Wednesday, March 19, 2008

This is a continuation of the previous post. If you haven't read that you may want to read it first.

With the tracheotomy complete Jean was transferred to intensive care.

In the next bed was a man. While the nurses were working with Jean, I chatted with him. He had been a professional deep sea diver. Between jobs he worked as a taxi cab driver in San Francisco. One of his clients was a pensioner who lived in a flop house in the North End. Climbing the stairs of the seedy hotel to help his fare to the cab he felt his legs collapse under him.

Somebody called the police. Since he couldn't stand, it was assumed that he was either drunk or under the influence of drugs and he was dragged down the stairs and dumped into a police car. His problem was similar to Jean's. The surgery, however, in his case was not successful and he remained paralized from the waist down.

He was sure that his encounter with the police had aggravated his problem and said he would sue. He may have gotten an appology but from what I heard him say I don't he could get much beyond that.

Jean's situation was not improving. She was transferred to a high vigilance CCU specializing in heart problems. During that period she was sent with an CCU nurse to get an MRI deep in the bowels of the hospital. On oxygen at the time there was quite a todo over finding a non magnetic oxygen tank. She could not maintain the position required for the shoot so we went back to the CCU. During the procedure, I removed my watch and wallet and put them behind the operators shield. The poor nurse forgot to take off her watch and it became magnetized.

The heart problem did run its course and she was sent back to the floor. At first the tracheostomy was a open tube limiting her ability to talk but as healing took place a cap was installed that forced the air through its normal path. The cap stayed in place during the day and was removed at night to allow maximum breathing while she slept.

A critical day arrived. A resident came in with a nurse. They eased Jean out of bed. Helping her to stand they asked her to take a step. Her feet just would not follow the instructions that the brain was sending them.

The verdict. She could bear weight on her legs but she lacked proprioception. Unless the latter improved with time and therapy she would be confined to a wheel chair. This of course was the future. The fact that she could still stand when she was held in an erect position at least made the job of assisting her much easier.

She wanted to go home. We both missed our kids. The doctors had prescribed an extensive program of rehabilitation. I told them our small hospital had one of the best in Dr. Herb Hendricks. Reluctantly, they released her.

Tuesday, March 18, 2008

A crisis.

I have traveled widely and without a doubt the most beautiful city I have seen is San Francisco.

Waking up at dawn in a room on the eighth floor of the hospital situated almost at the top of Twin Peaks the view in the background was the Bay Bridge already bumper to bumper with commuters' cars with headlights still twinkling on the top level and parades of trucks like elephants entering a circus tent on the lower level. As the sun rose, mist would rise unveiling the high rise buildings like a theater curtain on the opening act. From my angle the Transamerica Building with its thin spire seemed to be the tallest and the last one fully visible.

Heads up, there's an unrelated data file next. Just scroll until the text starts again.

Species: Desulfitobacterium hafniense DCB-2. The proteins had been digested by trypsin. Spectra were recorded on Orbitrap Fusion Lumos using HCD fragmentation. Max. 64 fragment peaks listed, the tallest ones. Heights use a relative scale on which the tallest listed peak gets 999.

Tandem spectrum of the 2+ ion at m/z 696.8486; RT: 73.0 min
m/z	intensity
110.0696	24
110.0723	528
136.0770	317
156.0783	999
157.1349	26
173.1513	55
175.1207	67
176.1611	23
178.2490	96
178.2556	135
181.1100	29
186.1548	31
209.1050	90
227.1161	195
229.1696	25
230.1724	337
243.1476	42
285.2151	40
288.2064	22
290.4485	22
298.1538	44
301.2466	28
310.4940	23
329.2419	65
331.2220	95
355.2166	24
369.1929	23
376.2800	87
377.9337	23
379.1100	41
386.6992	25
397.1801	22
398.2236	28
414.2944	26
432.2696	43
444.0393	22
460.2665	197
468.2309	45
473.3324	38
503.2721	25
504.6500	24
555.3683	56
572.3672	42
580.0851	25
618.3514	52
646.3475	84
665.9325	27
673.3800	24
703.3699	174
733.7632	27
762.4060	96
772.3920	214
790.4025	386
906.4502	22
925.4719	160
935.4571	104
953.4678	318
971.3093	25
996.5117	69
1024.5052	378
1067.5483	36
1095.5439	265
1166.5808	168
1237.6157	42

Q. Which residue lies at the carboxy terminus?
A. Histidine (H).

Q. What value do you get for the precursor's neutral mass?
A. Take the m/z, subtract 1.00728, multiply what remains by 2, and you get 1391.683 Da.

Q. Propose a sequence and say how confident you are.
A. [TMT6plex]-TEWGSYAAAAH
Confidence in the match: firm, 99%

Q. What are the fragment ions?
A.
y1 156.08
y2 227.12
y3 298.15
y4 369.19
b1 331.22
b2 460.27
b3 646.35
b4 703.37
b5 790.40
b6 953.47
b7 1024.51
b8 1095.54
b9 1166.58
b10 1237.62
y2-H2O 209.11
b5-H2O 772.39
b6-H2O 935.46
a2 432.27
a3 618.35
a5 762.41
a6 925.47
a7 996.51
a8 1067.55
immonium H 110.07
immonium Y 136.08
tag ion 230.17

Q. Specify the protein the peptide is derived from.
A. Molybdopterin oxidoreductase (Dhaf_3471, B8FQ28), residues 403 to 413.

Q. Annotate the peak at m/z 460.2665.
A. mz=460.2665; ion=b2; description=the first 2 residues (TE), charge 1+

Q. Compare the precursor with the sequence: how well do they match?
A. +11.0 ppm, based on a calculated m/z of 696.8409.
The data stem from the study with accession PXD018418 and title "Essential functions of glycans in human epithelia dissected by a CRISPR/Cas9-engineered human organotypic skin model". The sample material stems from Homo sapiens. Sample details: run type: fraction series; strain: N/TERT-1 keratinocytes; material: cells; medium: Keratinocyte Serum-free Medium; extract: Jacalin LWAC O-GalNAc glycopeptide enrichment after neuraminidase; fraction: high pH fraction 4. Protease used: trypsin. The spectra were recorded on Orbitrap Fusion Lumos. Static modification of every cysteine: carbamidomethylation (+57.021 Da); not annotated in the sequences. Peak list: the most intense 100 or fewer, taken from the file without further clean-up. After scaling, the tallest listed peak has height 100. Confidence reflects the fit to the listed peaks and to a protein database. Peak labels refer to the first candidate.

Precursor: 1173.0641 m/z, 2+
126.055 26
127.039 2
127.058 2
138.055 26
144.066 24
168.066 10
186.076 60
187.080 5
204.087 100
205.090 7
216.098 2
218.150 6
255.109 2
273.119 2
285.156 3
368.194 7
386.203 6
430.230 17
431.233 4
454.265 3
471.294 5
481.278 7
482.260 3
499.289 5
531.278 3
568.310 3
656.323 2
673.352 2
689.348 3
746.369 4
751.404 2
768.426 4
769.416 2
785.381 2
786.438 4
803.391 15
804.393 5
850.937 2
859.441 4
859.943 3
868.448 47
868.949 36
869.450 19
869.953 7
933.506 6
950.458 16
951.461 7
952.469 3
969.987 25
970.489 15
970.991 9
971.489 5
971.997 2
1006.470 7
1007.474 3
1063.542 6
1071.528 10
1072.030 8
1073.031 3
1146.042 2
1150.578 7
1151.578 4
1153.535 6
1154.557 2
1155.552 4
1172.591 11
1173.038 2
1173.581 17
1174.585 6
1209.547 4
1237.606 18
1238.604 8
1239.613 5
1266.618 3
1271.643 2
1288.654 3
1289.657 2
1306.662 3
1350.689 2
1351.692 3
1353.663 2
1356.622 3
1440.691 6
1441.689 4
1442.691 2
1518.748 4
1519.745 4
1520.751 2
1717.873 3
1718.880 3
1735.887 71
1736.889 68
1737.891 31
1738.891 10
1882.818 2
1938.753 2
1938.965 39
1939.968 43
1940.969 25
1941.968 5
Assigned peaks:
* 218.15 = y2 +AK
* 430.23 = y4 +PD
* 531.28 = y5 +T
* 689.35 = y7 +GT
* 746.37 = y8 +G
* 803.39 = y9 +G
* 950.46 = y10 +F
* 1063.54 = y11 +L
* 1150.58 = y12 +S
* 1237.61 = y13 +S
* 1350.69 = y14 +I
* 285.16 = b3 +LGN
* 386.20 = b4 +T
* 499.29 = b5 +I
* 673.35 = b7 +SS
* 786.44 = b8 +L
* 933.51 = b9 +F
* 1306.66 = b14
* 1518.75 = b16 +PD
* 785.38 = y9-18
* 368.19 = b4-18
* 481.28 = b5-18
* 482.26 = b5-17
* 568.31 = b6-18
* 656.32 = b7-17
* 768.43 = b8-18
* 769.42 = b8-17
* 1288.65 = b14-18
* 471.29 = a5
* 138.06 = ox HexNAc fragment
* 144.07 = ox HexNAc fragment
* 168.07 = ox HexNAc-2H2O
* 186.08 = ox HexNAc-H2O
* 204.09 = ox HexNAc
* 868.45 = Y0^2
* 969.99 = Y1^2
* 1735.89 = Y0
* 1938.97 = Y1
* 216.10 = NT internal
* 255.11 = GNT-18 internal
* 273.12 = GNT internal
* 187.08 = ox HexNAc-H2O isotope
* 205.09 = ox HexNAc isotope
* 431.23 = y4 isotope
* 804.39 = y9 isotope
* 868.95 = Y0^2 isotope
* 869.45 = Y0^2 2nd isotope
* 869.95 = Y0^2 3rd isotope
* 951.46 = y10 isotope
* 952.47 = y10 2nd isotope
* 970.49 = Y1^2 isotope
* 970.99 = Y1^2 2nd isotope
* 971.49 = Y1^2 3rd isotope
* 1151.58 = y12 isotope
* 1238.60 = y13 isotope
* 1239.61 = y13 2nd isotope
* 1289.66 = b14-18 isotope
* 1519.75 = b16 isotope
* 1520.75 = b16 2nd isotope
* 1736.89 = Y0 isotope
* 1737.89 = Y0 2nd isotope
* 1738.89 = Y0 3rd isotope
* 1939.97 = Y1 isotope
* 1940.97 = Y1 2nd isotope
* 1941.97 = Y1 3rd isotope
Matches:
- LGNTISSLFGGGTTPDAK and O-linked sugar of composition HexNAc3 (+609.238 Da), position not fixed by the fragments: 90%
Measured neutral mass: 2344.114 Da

The hospital people in their wisdom placed the patient's beds in the far corner of the room so that none of this was visible to them.

One morning as I awoke and began perusing the panorama out my window I became aware of a rasping noise and quickly realized that Jean was gasping. I pushed the call button to summon the nurse but as minutes went by I went out into the hall and literally grabbed the first nurse I saw.

I told her the problem and her reply was, "You will have to wait because the doctors are all in a conference".

I just said to her, "This isn't right. I want a doctor here now."

In a matter of minutes a resident, a Brazilian with a very strong accent, arrived and did a cursory exam. I was a bit sceptical but reasoned that if he was accepted to learn under Charlie he must be good. He disapeared and soon a guerney arrived. Another trip to the surgery.

Jean's vocal cords were not operating properly causing a closing off of most of her air supply.
The surgery was a tracheotomy. An incission was made below the vocals cords, the muscles spread apart, and a plastic tube installed.

As a sidelight, this procedure was conceived not by a doctor but by a Walla Walla College student.

During Word War ll, every young man was subject to the military draft. There were exceptions for the physically unfit and for so called conscientious objectors. The test for the objectors were severe and few were successful.

The boys from Walla Walla College while refusing to bear arms volunteered as stretcher bearers subjecting themselves to great risk while rescuing wounded from the battlefield under enemy fire.

One, a pre-med student, found a soldier with a neck injury that impaired his breathing. Out of desperation the stretcher bearer reached into his pocket and with a pocket knife made an incision below the adams apple. He then used a barrel of a fountain pen to keep the airway open and staunch the bleeding saving the soldier's life.

To be continued